Conversational Marketing – the Bridge for the Sales and Marketing Divide
The Sales and Marketing departments don’t always see eye-to-eye when it comes to delivering the best buying experience for their customers.
Generally, marketing sits at the top of the funnel where they work to develop and deliver leads to the sales team. At the bottom of the funnel, the sales team takes those leads and converts them into paying customers.
Although both teams function with the same goal in mind—building relationships with the customer—they don’t always work together to achieve optimal results. This creates confusion and wastes resources. Obviously neither team can function without the other, meaning that breakdowns in communication can have disastrous effects. Conversational marketing and chatbots are an emerging technology and technique that have proven to solve many of the marketing and sales communication and alignment issues.
The Lead Battle
One main problem occurs when one team’s goals rely on the success of the other team. For instance, sales teams are often asked to hit certain target goals by developing leads and closing deals. If sales teams don’t achieve these goals, it can be easy to turn against the marketing team and blame them for handing down poor leads. Marketing often claims their efforts are not the problem, but that the skill of the sales team or internal laziness is the problem.
And this isn’t a problem that affects just one company.
The Lead Handoff Solution
Chatbots are a new way to mediate the transition of leads from the marketing team to the sales team. The marketing team might be responsible for creating and updating the bot, but then it’s up to the bot to qualify and deliver leads and potentially sales appointments to the sales team based on pre-defined attributes. Chatbots take out some of the human error that can sometimes lead to miscommunication and provide an easy-to-interact-with bridge between marketing and sales.
One company used appointment bots by setting a specific bot live during off-hours. Doing this means they essentially have a marketer working 24/7 by engaging and qualifying potential leads! After a few months of using this offline bot, they saw a 23% increase in leads and a 15% increase in new clients, all while shortening their sales cycle by 33%.
These statistics are only scratching the surface of chatbots’ capabilities, not only in improving the relationship between marketing and sales, but in increasing that bottom line.
7 Quick Steps to Implement a Chatbot Lead Handoff Strategy
There are truly countless ways to deploy chatbots, but the example above gives one method that helps bridge the gap between sales and marketing – using “off-hours” bots to set appointments for reps directly from a webpage instead of a lead webform. By analyzing the example, we can leverage the pattern to solve similar problems in our own companies. The following are a few quick steps to make an appointment bot:
- Timing – Identify “off hour” times that sales reps or business development reps are not available to engage live with prospects that come to your website and fill out webforms.
- Location – Select one webform on your website to test replacing with a bot that will engage visitors in order to schedule an appointment to speak with a sales rep.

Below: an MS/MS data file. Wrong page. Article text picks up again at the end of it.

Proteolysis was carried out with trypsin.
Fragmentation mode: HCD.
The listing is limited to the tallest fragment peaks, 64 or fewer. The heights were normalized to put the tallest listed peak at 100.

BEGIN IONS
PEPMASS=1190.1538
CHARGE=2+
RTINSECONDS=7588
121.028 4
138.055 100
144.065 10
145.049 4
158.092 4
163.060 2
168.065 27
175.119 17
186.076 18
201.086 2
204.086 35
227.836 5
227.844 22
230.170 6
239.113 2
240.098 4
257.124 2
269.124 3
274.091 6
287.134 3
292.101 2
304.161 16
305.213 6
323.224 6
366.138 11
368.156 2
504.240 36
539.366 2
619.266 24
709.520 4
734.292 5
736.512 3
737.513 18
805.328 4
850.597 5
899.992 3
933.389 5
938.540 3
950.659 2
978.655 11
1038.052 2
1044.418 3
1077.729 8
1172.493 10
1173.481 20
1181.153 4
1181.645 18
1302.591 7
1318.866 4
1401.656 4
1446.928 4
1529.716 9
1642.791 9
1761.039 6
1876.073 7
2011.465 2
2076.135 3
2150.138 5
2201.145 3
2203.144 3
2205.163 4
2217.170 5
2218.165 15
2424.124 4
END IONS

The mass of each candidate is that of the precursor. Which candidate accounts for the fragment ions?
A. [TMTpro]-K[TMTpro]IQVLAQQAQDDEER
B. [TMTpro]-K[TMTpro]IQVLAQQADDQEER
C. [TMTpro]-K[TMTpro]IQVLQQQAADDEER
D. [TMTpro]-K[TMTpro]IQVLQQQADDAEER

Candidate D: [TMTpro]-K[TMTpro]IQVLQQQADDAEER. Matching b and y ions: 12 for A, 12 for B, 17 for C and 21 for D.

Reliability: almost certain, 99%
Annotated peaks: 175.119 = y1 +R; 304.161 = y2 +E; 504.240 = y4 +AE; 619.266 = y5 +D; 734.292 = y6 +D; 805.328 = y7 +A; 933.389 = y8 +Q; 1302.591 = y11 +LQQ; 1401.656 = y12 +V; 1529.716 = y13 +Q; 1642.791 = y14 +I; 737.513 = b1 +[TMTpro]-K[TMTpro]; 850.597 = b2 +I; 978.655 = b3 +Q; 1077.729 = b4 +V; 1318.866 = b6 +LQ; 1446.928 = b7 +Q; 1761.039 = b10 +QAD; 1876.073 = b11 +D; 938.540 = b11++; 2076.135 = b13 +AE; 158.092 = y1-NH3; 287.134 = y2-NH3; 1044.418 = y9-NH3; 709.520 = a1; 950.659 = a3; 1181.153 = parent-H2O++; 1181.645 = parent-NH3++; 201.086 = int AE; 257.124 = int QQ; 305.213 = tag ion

- Team – Select a few sales reps that embrace new technologies to open their calendar in order for the bot to set appointments on their behalf.
- Deploy – Deploy the bot and replace the old webform on the schedule’s ‘off-hours’ times.
- Qualify – Add your company-specific qualification questions to the bot engagement process to make sure you provide “good” appointments for your sales reps.
- Test – Test the results. Compare the conversion rate of the bot vs the webform (Pro tip: remember that you are comparing a webform conversion rate coupled with the BDR appointment setting rate to have a true apples-to-apples comparison with the bot that is setting appointments).
- Expand – As your conversion rates from the appointment bot exceed that of the webform/BDR combo, broaden the deployment throughout your site replacing more webforms, testing along the way.
Once the alignment gets stronger between the two the teams, a company will need to figure out where the marketing team ends, and the sales team begins.
The End of the Traditional BDR Role
As conversational marketing and bots become more successful and accepted by both prospects and sales reps, there will be less need for the traditional sales/marketing middle role – the business development representative (BDR). Historically, BDRs have been instrumental for the growth of successful companies. Companies like Salesforce.com used BDRs to grow exponentially in early 2000.
However, times have changed and the “Salesforce model” is evolving.
Chatbots have moved the market into a space where digital conversations can seamlessly become leads that are immediately connected to the sales team. In a market where the consumers places efficiency and speed above all else, maintaining a human middleman like a BDR just doesn’t make sense anymore. We are seeing BDRs evolve to where they often man live chat to assist visitors learn needed product feature or company information and engage more in enterprise complex selling environments.
Marketing and sales teams serve different purposes and speak different languages.
In the past it has been difficult for marketers to measure how their marketing campaign brought in revenue. But, in current times it is more easily measured as process and technologies are connecting them into a single funnel.
Recent history is now showing us that conversational marketing and chatbots and sales now created a wholistic buying experience that is easily and simply tracked.
It is imperative going into the future that companies implement a conversation approach to sales and marketing, helping them to work together and drive revenue.